John Madden Gets Stirring Tribute in 'Thanks, Coach' From EA Sports

Accolades from Brady, Mahomes and more

Old-timey portable televisions populate "Thanks, Coach," a moving tribute to John Madden from EA Sports that features his friends, colleagues, NFL Hall of Famers, and mega-star quarterbacks Tom Brady and Patrick Mahomes.

Madden—that gruff, gregarious god of the gridiron, gaming and the broadcast booth—passed away in December at age 85, and those TV sets serve as salient symbols of a legendary life and career.

After all, most folks got to know Big John by interacting with various screens through the past six decades. He was a flag-bearer for sports in the digital age, a transcendent presence whose multimedia impact will reverberate for years to come.

"In my mind, John Madden is the most important figure in the history of professional football," says iconic sportscaster Al Michaels in the nearly eight-minute video, directed by Superprime's Emmett and Brandon Malloy. "Show me somebody else who did it on three levels [as a coach, commentator and gaming pioneer]. There's nobody."

Thanks, Coach

In the '70s, we watched Coach Madden's passions flare on the field as he piloted the Oakland Raiders to eight postseason berths and victory in Super Bowl XI.

From 1979 to 2008, boom!, he provided exceptionally colorful commentary across all four major networks, and his voice became synonymous with the game itself. Madden delivered penetrating insights with unbridled enthusiasm, punctuated by tireless trips to the whiteboard for tutorials on strategies and plays.

In 1988, with John's expert guidance, EA launched its Madden NFL franchise after four years of painstaking development. Establishing a template for realism and thrills that's never been surpassed, Madden NFL has sold some 130 million copies through the years, generating billions of dollars in revenue.

"Thanks, Coach" explores that trinity of achievements and Madden's complex personality through interviews with luminaries and archival footage of the man himself. Utterly besotted with the game of football and famously big-hearted—though frequently volatile and quick to anger—Madden demanded perfection from everyone, most notably himself.

"The three rules I had were: Be on time, pay attention ... [and] play like hell when I tell you to," Madden says.

"They were going to be the aggressors," adds Mahomes. "They were going to be the ones attacking, and I love that style of football."

Of Madden's work behind the mic, Brady recalls, "He made everyone just fall in love with the game ... He told great stories about players, drew the X's and O's, and made the sounds that were so unique to him, the boom!"

EA founder Trip Hawkins tapped Madden for his NFL venture based on the coach's commitment to making the virtual action as authentic as possible. When John began dissecting the complexity of Raiders plays, insisting that each on-field option—variation upon variation—should be represented in the game, Hawkins knew the title would be a winner, he says.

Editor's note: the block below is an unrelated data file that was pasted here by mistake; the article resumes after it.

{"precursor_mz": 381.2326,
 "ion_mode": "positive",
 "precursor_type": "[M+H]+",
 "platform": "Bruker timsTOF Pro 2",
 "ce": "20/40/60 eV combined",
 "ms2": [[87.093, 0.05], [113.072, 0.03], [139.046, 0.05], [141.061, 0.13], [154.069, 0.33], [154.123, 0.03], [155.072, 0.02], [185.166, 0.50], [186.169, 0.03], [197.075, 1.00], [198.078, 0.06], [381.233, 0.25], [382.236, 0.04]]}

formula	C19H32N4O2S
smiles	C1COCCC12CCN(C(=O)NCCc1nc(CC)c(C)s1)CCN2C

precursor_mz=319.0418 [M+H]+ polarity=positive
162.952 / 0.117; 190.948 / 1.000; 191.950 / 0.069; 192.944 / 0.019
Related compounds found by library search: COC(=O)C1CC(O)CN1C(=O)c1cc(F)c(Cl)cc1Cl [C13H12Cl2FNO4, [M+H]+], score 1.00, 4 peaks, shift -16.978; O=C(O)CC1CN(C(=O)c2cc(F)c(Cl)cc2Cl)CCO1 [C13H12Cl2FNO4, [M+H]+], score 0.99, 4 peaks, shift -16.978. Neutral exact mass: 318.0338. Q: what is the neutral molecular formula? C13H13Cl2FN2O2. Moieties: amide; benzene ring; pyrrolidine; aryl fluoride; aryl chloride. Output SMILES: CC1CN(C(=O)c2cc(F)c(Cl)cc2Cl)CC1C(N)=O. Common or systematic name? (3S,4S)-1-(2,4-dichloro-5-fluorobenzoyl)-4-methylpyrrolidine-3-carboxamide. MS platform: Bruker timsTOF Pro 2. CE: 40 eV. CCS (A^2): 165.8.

Today, when prospects make their debut, "the first thing you look at is, hey, what's my rating on Madden?" notes Mahomes. And Hall of Famer Kenny Houston believes, Madden NFL "keeps football connected. And I think it'll be that way for a long, long time."

Eschewing the bells and whistles associated with video games, the Malloys opt for a straightforward presentation, and we get a keen sense of Madden's legacy and his outsized influence.

"We got to talk with people about a coach that meant so much to them, and so much to us [as longtime fans], so the interviews were emotional from both sides of the camera," Emmett Malloy tells Muse. "Plus, we got to shoot on 35mm film in black and white, and that opportunity was a dream for us. Shooting interviews on film is something we never get to do."

They started shooting in 2020, "right as Covid was starting to rear its ugly head," Malloy says. (The film wasn't intended as a memorial, so most subjects speak about John in the present tense.) "More than a year went by, and when the world started to figure itself out, we got back on track. We flew to Tampa to shoot with Tom Brady and Patrick Mahomes, who were together shooting last year's cover for Madden. We did every interview in person."

From its first frames, the presentation conjures a potent vibe of gravitas and nostalgia. There's ample scope and context, well-served by those old TVs and monochrome sequences. They remind us that John first made his mark in the pre-cable days. Bits of Madden NFL animation emphasize that his footprint looms large as we leap into the metaverse and beyond.

Bob Dylan's 1975 track "Simple Twist of Fate" strikes a melancholy tone toward the film's conclusion. Fittingly, Madden gets the final word, his image filling a vintage analog screen as he shares this nugget of philosophy:

"I used to say something before a game. I had no idea what it meant. But I heard it someplace, and it sounded like a pretty good idea. The last thing I'd say was: Don't worry about the horse being blind. Just load the wagon."

Those words encapsulate John's damn-the-torpedoes style. He rewrote three pop-culture playbooks, entertaining, educating and enthralling millions (perhaps billions) along the way.

Thanks, Coach.

CREDITS

Client: EA Sports
Senior Director, Creative: Paul Marr
Creative Director: Josh Kline
Sr Producer: Troy Smith
Senior Director, Marketing Strategy: David Jackson James
Athlete Relations: Ty Stover

Production: Superprime Films
Director: The Malloys
Managing Director / Executive Producer: Rebecca Skinner
Managing Director / Head of Sales: Michelle Ross
Producer: Betsy Blakemore

Editorial: Exile
Executive Producer: CL Weaver
Head of Production: Jennifer Locke
Producer: David Won
Editor: Matt Murphy

David Gianatasio
David Gianatasio is managing editor at Clio Awards.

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